Louisiana voters to decide trifecta status

Divided government at stake in Louisiana’s primary elections

Louisiana voters will decide statewide primary elections Saturday which include nine state executive offices—including the governor’s race—all seats in the state legislature, and four ballot measures. 

The state is currently one of 14 divided governments. Gov. John Bel Edwards (D) is running for re-election while Republicans control both the state House and Senate. 

Louisiana uses what is known as a blanket primary, where all candidates in any race appear on the ballot Oct. 12—regardless of party. A candidate can win the election outright by receiving more than 50 percent of the primary vote. If not, then a general election for the top two finishers will be held Nov. 16.

Edwards is the only Democratic governor in the Deep South and the only Democrat holding statewide office in Louisiana. President Trump endorsed two Republicans—U.S. Rep. Ralph Abraham and businessman Eddie Rispone—earlier this month and is scheduled to campaign for both today. Five recent polls showed Edwards with between 45% and 47% support. Three of five recent polls showed Abraham and Rispone in a virtual tie for second place.

Besides governor, the offices of lieutenant governor, secretary of state, attorney general, state treasurer, insurance commissioner, agriculture and forestry commissioner, and eight seats on the state board of elementary and secondary education will also be on the ballot. The six statewide offices other than governor are all currently held by Republicans and all six are running for re-election. The state board of education presently consists of six Republican and two Democratic members.  Five incumbents on that board—four Republicans and one Democrat—are running for another term.

All 39 seats in the state Senate and 105 seats in the state House are up for election in 2019. Republicans hold a 25-14 majority in the Senate and a 60-39 majority in the House, with five independents and one vacancyThere are 94 contested elections this year—more than there were in either the 2011 or 2015 election cycles. These are the first state legislative elections since 2015. 

In order for either party to form a trifecta (control of the governor’s office and both chambers of the legislature), Democrats would need to retain the gubernatorial seat and win majorities in both chambers of the state legislature while Republicans would need to maintain their legislative majorities and pick up the governor’s mansion.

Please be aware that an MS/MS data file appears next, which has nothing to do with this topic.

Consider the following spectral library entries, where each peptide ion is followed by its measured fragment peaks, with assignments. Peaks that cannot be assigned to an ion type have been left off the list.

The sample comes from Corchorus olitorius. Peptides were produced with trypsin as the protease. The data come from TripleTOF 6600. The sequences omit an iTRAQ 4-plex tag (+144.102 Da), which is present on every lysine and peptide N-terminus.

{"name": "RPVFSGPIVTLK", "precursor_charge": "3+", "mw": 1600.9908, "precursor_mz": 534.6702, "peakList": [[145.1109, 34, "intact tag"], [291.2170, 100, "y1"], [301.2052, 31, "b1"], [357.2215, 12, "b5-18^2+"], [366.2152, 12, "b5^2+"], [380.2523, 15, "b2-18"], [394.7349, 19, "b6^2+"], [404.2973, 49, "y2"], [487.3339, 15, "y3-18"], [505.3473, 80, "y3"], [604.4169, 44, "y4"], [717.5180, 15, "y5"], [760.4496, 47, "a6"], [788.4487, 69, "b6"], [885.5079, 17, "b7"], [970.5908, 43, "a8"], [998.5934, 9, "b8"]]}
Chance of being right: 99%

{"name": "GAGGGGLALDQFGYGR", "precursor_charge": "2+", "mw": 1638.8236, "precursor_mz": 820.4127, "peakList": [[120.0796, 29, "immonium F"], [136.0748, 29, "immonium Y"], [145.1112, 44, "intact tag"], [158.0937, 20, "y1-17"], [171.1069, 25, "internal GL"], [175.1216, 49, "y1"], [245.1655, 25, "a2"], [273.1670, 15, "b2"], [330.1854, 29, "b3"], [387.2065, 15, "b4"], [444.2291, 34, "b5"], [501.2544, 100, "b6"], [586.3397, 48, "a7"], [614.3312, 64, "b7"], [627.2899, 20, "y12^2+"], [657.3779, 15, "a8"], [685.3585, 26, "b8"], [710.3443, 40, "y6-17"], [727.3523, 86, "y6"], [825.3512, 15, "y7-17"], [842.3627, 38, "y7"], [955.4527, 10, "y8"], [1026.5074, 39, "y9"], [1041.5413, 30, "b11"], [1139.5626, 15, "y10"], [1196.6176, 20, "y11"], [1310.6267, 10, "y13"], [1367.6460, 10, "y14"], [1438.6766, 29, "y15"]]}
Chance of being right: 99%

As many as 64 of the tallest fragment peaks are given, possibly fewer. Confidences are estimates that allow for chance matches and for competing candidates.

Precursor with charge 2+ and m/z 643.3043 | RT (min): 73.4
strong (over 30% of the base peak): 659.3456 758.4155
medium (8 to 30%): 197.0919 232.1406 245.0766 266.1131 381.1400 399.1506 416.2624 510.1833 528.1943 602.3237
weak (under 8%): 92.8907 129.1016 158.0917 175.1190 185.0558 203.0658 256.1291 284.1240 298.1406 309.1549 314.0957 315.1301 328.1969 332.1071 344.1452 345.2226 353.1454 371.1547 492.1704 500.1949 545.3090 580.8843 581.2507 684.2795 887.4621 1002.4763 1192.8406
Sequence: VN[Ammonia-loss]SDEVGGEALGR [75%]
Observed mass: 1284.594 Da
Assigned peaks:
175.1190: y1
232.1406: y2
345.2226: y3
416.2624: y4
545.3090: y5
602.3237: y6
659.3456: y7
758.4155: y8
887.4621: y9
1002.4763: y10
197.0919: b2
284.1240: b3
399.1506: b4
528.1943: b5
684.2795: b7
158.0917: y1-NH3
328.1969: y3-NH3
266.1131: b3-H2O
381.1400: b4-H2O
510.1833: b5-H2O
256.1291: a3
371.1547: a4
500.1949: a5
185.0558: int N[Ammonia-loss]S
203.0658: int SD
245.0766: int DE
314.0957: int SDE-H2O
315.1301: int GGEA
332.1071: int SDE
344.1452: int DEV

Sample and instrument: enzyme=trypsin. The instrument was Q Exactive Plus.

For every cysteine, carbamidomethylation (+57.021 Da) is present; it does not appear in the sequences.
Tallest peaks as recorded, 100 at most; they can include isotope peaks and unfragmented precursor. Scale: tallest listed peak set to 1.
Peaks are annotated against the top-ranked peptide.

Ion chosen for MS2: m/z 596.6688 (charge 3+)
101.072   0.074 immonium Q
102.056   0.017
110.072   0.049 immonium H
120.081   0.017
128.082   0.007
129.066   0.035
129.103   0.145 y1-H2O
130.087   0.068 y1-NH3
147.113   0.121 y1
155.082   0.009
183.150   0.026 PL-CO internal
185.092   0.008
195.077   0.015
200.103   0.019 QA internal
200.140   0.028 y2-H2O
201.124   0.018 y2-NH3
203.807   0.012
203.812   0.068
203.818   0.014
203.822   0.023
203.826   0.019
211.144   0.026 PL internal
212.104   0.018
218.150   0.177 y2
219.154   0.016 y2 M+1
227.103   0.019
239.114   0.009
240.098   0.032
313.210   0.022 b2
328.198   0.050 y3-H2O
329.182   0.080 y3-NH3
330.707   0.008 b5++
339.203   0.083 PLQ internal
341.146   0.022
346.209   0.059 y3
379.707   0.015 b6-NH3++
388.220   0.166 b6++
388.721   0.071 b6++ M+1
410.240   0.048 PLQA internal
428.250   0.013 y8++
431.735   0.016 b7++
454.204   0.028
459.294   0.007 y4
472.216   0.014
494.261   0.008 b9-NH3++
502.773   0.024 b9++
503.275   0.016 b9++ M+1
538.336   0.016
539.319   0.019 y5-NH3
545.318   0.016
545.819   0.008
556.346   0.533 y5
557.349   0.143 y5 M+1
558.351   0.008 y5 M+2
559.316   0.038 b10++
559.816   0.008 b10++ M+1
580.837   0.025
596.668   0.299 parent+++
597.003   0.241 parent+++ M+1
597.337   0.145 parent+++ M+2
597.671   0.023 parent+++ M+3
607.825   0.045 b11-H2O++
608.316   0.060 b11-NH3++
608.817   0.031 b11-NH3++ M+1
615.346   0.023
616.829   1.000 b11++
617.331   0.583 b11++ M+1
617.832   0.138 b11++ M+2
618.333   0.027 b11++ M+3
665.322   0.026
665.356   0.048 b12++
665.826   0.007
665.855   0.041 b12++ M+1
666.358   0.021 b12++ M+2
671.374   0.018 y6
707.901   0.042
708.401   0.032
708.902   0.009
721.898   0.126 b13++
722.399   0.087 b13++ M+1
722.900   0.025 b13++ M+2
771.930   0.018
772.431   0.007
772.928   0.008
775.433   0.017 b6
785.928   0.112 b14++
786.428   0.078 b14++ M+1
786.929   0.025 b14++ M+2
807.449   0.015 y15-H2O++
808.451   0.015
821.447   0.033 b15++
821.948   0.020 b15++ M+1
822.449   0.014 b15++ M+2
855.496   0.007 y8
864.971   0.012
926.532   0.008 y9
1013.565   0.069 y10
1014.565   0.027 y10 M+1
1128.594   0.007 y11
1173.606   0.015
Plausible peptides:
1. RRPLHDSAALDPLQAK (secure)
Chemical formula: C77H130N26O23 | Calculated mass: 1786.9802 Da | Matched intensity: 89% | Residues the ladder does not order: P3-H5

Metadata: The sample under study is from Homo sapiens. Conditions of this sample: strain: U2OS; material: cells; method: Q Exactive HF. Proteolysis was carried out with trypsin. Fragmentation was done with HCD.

Four statewide constitutional amendments will appear on the ballot. Voters approved all six constitutional amendments in Louisiana in 2018. From 1995 through 2018, an average of five measures per year went before voters in odd-numbered years. During this period, voters approved 75% of the 185 amendments that appeared on the ballot.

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Rep. Lowey (N.Y.) becomes sixth Democratic U.S. House member to announce 2020 retirement

Rep. Nita Lowey (D-N.Y.) announced yesterday that she would not run for re-election in 2020. She was first elected to Congress in 1988 and represents New York’s 17th District. 

Lowey received 88% of the vote over a Reform Party candidate in winning re-election in 2018. She ran unopposed in both the Democratic primary and general election in 2016. That year, Hillary Clinton (D) won the district with 58.6% of the vote. The 2017 Cook Partisan Voter Index for the district was D+7, meaning that in the previous two presidential elections, this district’s results were 7 percentage points more Democratic than the national average.
Lowey becomes the 23rd House memberand sixth Democratto announce they would not run for re-election in 2020. Four U.S. Senators—three Republicans and one Democrat—have also announced they would not seek re-election. Fifty-five members of Congress did not run for re-election in 2018. The current partisan composition of the House is 235 Democrats, 197 Republicans, one independent, and two vacancies.

Members of Congress who did not seek re-election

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What’s the tea?

We’re continuing with our What’s the Tea? questions asking Brew readers whether they’ve ever participated or done certain things related to politics and policy—such as attending or speaking at governmental meetings or signing candidate or initiative petitions. 

Continuing with our look at local government: Have you ever attended a meeting of your borough, town, or city council? This could be a city council meeting, a committee meeting, a board of zoning meeting, etc. 

  1. Yes
  2. No